Don’t you beginners complain to me about Latin and Greek. If you want them bad enough, they will come to you. I know well how hard it is to learn a new language: English is the toughest nut I’ve ever cracked. Here is some practical advice.
Reading dead languages, not translating them, is your goal. But in order to get there, you WILL go through some form of translation. There is nothing inherently bad in translation, as long as you don’t make it your perpetual focus.
Paradigms and vocabulary are your friends. Learning them now will save you time later. Enjoy them as means. Those of you who moan and groan about paradigms focus too much on the means. You eat to live – not the other way around.
Ah, but how to learn those paradigms is the question. You don’t have the memory or the time. Of course you don’t – I wouldn’t either if I started from memorizing endings and then try to screw them on those elusive stems. Remodel your approach and conjugate one single verb until you can do it blind-folded, then do the same with another verb. Take your time – the endings emerge naturally. Starting with the endings is too abstract without the data that supports them.
Never approach a sentence linearly, if you are a beginner and want to advance to reading. I’ve seen too many beginners try to guess their way through Latin sentences. Now, nothing wrong with guessing per se, unless you make it a habit. Then guessing becomes a dangerous obstacle and a source of frustration. Plus, guessing is not fair – you don’t want your own words to get misinterpreted, do you?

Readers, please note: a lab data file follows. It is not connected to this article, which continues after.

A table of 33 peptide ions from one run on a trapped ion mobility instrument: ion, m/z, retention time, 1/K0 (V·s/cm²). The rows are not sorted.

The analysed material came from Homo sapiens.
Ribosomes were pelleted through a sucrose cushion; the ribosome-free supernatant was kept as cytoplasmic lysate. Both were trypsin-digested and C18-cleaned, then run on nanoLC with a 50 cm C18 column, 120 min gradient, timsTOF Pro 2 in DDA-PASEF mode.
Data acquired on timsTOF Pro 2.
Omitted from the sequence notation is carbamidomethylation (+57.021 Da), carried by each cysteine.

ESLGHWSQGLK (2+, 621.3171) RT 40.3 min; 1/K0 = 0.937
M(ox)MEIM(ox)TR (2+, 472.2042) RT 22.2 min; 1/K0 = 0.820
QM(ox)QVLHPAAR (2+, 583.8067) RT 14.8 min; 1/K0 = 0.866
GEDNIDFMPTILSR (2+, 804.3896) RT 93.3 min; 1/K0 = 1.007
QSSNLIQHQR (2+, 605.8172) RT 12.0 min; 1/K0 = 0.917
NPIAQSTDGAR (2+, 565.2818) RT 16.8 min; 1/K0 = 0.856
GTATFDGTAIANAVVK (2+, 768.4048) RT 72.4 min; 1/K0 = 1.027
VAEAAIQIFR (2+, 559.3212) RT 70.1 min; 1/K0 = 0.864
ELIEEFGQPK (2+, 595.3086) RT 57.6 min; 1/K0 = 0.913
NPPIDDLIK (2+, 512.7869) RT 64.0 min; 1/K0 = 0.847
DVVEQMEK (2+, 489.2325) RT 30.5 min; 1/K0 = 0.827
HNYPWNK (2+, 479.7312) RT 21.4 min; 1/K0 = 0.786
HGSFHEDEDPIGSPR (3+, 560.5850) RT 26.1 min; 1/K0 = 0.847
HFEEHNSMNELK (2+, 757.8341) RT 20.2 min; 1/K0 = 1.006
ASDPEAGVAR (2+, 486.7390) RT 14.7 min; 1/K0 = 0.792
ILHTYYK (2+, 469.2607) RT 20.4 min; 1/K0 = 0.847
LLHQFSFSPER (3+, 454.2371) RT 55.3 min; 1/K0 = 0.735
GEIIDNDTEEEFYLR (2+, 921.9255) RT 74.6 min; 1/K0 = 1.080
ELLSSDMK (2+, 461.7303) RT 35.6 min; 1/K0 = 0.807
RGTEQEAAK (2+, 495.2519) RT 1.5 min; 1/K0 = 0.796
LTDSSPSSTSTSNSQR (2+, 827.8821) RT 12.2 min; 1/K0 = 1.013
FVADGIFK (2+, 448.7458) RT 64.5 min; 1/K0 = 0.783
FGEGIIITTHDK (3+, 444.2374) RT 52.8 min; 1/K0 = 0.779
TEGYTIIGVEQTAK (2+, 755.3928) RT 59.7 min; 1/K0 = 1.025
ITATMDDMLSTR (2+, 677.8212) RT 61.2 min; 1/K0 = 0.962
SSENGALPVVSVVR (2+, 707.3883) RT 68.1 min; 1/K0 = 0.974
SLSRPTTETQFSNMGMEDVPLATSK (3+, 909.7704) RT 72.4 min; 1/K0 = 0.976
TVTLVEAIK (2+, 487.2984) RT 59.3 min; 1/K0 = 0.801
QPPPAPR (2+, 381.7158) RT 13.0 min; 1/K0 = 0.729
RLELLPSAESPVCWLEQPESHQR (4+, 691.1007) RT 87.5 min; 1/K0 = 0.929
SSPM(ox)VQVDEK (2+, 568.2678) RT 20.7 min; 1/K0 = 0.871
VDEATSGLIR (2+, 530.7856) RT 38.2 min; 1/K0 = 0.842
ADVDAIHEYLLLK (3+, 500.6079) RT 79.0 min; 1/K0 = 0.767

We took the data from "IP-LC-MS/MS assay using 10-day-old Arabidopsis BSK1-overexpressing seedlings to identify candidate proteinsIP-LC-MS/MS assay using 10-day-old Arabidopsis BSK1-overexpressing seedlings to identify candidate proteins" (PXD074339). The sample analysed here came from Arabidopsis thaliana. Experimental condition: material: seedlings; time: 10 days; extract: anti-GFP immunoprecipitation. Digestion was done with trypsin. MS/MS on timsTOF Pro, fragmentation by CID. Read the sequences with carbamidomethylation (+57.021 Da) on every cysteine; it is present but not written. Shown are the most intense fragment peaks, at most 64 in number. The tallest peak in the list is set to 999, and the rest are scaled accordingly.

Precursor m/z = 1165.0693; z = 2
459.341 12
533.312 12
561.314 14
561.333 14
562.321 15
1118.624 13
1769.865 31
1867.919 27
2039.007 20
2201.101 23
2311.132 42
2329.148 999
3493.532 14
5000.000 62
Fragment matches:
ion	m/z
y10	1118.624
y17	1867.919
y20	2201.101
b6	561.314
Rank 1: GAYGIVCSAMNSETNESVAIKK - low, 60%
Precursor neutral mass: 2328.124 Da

Approach your sentences in a logical way. No matter what language you have, a sentence is always about an activity or state. Focus on your action word – the verb is the sentence’s heart. Your sentence may contain various verb forms, some of them describing the action or state in general terms, like to go or going. Do not focus on those, at least not initially. Aim for forms that most closely resemble “s/he/it goes.” It is this form that will give you hints about the someone or something that performs the activity, or is in that state (“subject” is how we call it, and I will write on the etymology of that mysterious word later.) Too time-consuming for you? Be patient – with time, this filtering of sorts becomes lightning-fast.
Everything else in that sentence will either tell you something about the activity/state, or the someone or something that carries it through. You will have phrases telling where or when the action occurred, or how it happened. Adjectives and other explanatory phrases will tell you what kind of person or thing the doer is. You may have a word for the object most directly hit by the action (aka the direct object), or the one that benefits from it (like the indirect object). Often those objects will be explained by adjectives and such as well. The whole thing becomes really exciting when, instead of an adjective, you get a relative clause telling what sort of person the doer is; but that is the subject of another post (do you see now why I have to post on the etymology of “subject”?).
There is much more, of course. That’s why you want to take classes with me.